Motivating students to come to class prepared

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DU instructors are using more active learning methods in class. In order to make the most out of class time, it is critical that students come to class prepared. However, this is not always the case. Although there are certainly many exceptions, studies have shown that as many as 50-70% of students do not come to class prepared.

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Why don’t students come to class prepared?

Studies about this issue point to various reasons why students do not do the readings or other pre-class work, including:

  • Didn’t have time or had other priorities
  • Didn’t find the readings of interest
  • See a weak connection between doing course readings and doing well in the class
  • No justification given for why they should read, or the reading selections chosen
  • Believe important course content will be covered in class anyway
  • Do not see connection between readings and class material
  • Found the readings too hard

When asked why they do come to class prepared, students at the beginning of semester reported grade concerns and worry that the instructor will call on them in class. When asked this same question mid-term, students still reported being concerned about grades, but also did the work out of respect for the instructor. So how do we find ways to try and motivate all students?

Tips for encouraging students to come to class prepared

If you think about the main reasons why students do not believe it’s important to do pre-class work in your coruse (perhaps even ask them) you might start by adjust your methods to address those specific issues.

  • Consider the usefulness of each reading/assignment and what you hope students get out of it – Communicate your expectations with students
  • Share the value, relevance, and purpose of pre-class work
  • Align pre-class workload with larger projects and assignments (i.e., lighter readings during the week where a major paper is due)
  • Aim reading material at the “marginally-skilled” student level and/or give more time for technical readings
  • Allude to upcoming readings/assignments at the end of each class
  • Require students to integrate readings into assignments and papers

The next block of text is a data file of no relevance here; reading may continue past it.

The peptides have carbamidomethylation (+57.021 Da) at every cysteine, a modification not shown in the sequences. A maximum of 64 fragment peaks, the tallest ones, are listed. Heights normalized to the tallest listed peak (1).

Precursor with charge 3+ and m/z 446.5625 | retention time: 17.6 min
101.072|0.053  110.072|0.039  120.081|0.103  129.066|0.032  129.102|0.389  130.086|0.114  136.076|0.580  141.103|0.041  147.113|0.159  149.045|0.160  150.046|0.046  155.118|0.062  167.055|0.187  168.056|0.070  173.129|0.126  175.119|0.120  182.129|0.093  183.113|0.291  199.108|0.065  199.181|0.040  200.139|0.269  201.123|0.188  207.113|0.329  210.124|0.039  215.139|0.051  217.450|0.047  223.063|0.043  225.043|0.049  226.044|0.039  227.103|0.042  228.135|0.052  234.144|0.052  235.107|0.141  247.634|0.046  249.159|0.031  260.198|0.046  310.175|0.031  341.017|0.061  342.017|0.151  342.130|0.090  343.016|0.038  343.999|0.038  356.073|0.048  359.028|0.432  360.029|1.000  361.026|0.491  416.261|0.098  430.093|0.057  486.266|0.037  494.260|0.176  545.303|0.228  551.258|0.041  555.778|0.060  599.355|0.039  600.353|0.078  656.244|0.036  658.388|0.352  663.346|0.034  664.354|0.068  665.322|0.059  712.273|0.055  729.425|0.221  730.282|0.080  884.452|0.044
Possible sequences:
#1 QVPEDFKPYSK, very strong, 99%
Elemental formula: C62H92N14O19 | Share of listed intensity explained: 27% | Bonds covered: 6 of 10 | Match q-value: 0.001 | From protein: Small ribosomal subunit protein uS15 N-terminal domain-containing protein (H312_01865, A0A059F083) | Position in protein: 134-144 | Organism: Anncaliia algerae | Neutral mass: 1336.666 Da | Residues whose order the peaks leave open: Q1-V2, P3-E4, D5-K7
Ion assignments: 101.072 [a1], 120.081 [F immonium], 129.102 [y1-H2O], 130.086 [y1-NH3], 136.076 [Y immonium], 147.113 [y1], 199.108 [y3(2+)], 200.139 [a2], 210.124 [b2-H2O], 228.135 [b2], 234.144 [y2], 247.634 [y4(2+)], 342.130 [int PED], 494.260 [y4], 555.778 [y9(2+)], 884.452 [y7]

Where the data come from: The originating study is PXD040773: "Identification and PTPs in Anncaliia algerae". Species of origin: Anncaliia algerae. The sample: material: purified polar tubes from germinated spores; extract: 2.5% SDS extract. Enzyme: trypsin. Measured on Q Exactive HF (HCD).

• Integrate readings/assignments into class time (see below)

Specific teaching methods and approaches that can help

Teach students how to read (watch) academic material

  • Model strategies for reading textbooks (or articles or videos) – walk through a few sample pages and discuss merits of various strategies.
  • After first few classes, help students assess their preparation strategies through a class discussion or small group activity (Where did you do the work? When did it happen? What did you get out of it? Could different or more effective strategies be used?)
  • Use a wrapper to explore effective reading/pre-work strategies (questions about how they completed the work, compared with their performance)

Use Guides/Prompts/Reflections

  • Provide vocabulary assistance or ask students to define new/technical terms
  • Identify key questions in advance that students try to answer when watching a video or completing a reading. – What do you want students to get out of it?
  • Ask each student to write a one-paragraph blog post containing their questions, concerns, takeaways from the reading or assignment
  • Use specific prompts such as RDQ (Resonate, Disagree, Question) or RSQC2 (Recall, Summarize, Question, Connect and Comment) or a 3-2-1 assignment (list 3 important aspects from the reading, 2 areas where they had confusion, and 1 question they would like to pose to the author).
  • At the beginning of class, ask students to respond to a short written question, then use think-pair-share or small groups to formulate deeper questions for whole class discussion
  • Use a one-minute-paper, or muddiest point activity at the beginning of class to uncover comprehension levels and questions to address

Reading quizzes

  • A readiness quiz can be focused on comprehension or summary, or could also include application questions
  • Quizzes can also be the form of knowledge surveys (students estimate what they are able to do, or their confidence levels)

Consider active learning approaches such as Just in Time Teaching (JiTT)

Additional Resources

IDEA Paper: Getting students to read – Fourteen tips

Eleven Strategies for getting students to read what’s assigned

How one professor motivated students to read before a flipped class and measured their effort

Using Class Preparation Assignments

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